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Spotlight: Proven Behavior Solutions

Name: Scott Snider
Email: spsnider@provenaba.com
Phone: (781) 290-3886

Website: http://www.provenaba.com/

Give a brief description of your business. What product(s) or service do you provide, and what sets you apart from others?
We at Proven Behavior Solutions are a group of specialized professionals committed to improving the lives of children and adolescents affected by Autism Spectrum Disorder (ASD) in the South Shore & Upper Cape Cod regions of Massachusetts. Headquartered in Norwell, our clinical team is made up of highly experienced Board Certified Behavior Analysts (BCBAs) and Registered Behavior Technicians (RBTs), proficient in using the principles of Applied Behavior Analysis (ABA) to change the lives of individuals with ASD and their families.

What sets us apart most is our expertise. We have the most experienced team of BCBAs in the South Shore and we provide what I strongly believe to be the most training out of any agency in Southeastern Massachusetts. We also are a very locally-focused company. Our service area is specifically the South Shore and Upper Cape. Not only do our clients come from our local community, but so do our staff. Unlike some other agencies, we won’t take clients all over the state–stretching lines of communication and making it very difficult to adequately support both staff and clients. Our focus is here, improving the lives of our community members in the towns we live.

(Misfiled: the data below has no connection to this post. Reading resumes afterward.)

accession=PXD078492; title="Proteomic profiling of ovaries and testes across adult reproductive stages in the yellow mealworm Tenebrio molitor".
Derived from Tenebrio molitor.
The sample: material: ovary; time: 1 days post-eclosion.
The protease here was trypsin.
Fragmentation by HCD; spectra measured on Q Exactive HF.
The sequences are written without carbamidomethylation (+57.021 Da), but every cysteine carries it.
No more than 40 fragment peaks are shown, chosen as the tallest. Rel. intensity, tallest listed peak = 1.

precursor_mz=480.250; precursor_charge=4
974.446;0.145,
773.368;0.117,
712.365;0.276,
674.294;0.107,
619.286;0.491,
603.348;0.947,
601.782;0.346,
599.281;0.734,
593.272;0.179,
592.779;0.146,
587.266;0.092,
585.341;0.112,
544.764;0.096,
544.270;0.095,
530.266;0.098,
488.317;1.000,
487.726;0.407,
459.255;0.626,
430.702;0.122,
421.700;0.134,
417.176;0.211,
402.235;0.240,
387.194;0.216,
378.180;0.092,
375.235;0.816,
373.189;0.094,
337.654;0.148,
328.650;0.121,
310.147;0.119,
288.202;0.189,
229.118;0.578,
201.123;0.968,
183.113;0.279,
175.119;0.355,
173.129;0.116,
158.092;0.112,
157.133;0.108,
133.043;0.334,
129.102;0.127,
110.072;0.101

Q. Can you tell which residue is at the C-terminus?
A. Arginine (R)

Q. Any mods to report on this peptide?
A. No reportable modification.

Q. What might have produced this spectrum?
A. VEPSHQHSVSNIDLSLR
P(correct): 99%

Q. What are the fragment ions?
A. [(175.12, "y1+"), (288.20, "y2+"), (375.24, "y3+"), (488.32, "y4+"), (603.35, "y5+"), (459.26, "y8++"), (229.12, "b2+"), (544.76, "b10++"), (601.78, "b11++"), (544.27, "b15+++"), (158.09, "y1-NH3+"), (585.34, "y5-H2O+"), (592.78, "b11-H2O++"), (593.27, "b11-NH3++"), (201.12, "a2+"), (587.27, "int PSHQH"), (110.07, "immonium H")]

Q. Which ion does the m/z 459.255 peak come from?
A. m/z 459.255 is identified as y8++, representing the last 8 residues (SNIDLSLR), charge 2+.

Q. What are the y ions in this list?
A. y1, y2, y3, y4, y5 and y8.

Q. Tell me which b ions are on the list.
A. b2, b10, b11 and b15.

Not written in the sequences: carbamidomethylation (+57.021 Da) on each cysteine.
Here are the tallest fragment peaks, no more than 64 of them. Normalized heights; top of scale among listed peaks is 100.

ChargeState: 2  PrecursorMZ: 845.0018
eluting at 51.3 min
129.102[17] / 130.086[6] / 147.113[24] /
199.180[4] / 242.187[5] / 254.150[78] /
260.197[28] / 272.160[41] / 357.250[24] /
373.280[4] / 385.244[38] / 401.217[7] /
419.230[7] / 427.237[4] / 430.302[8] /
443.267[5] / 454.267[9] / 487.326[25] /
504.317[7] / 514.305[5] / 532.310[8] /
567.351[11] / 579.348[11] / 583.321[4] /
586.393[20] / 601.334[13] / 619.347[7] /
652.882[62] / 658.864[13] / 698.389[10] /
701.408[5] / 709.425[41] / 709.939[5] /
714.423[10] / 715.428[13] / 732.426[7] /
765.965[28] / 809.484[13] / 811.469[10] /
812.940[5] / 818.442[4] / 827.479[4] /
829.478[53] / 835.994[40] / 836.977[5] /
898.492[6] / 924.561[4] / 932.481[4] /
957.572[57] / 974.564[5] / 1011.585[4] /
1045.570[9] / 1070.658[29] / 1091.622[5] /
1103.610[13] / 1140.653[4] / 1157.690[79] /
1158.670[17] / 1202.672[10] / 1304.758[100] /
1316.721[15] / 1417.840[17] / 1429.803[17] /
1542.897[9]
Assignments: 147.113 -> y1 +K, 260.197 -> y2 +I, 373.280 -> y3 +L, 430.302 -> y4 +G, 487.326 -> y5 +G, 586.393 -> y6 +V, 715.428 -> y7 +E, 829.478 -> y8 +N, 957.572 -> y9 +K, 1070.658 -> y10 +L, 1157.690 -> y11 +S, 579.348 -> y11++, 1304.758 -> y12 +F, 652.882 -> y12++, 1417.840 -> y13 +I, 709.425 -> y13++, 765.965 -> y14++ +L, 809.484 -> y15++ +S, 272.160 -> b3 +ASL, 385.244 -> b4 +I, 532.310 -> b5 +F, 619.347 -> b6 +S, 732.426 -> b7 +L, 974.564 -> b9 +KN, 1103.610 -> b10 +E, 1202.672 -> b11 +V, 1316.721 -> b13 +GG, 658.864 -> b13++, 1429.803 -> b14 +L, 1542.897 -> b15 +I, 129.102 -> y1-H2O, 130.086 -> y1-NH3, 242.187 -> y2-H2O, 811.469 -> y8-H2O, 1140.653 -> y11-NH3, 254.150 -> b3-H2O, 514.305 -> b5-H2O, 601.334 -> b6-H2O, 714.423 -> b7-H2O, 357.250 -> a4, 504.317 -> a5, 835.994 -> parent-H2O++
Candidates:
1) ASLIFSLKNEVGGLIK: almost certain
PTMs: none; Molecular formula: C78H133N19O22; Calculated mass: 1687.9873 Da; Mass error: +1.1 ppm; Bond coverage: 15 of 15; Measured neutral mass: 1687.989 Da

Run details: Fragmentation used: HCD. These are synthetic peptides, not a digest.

How long have you been in business, and how did you get involved in this business?
We incorporated in November 2016, but we hit our 2-year anniversary of actually working with clients this month! It’s been a rollercoaster!

My oldest niece has Autism and was the inspiration for my wife and co-owner, Lindsey, to get in the field of Behavior Analysis over a decade ago. While I was on Active Duty in the Air Force, Lindsey worked in this field wherever we were stationed, including overseas in the UK. This afforded us many looks at the good/bad of a variety of business models in this industry, so when we decided to leap into business ourselves we already had a number of best practices to implement.

The tipping point that drove us into business happened shortly after moving back to the South Shore in 2015. Lindsey had started working as an independent contractor for an agency near the Cape and we wound up reporting them for insurance fraud and other abuses. Having been away from home for over 16 years, I didn’t realize what the services landscape was like for families in the South Shore & Cape Cod until this horrible experience lifted the veil. Lindsey and I looked at what was happening, realized that there weren’t enough ABA providers to service the needs of the Autism community, and most of the agencies that existed didn’t meet our expectations for quality. As a military officer, I was trained that if you see a problem, you don’t leave it for someone else to deal with–you solve it, or find someone who can. As a fighter pilot, I was trained that you don’t just solve problems–you crush them. This attitude has served us well because this work is too important for us to fail.

How many employees do you have?
21 Full-Time, 36 Part-Time

What do you want people to know about you and/or your business?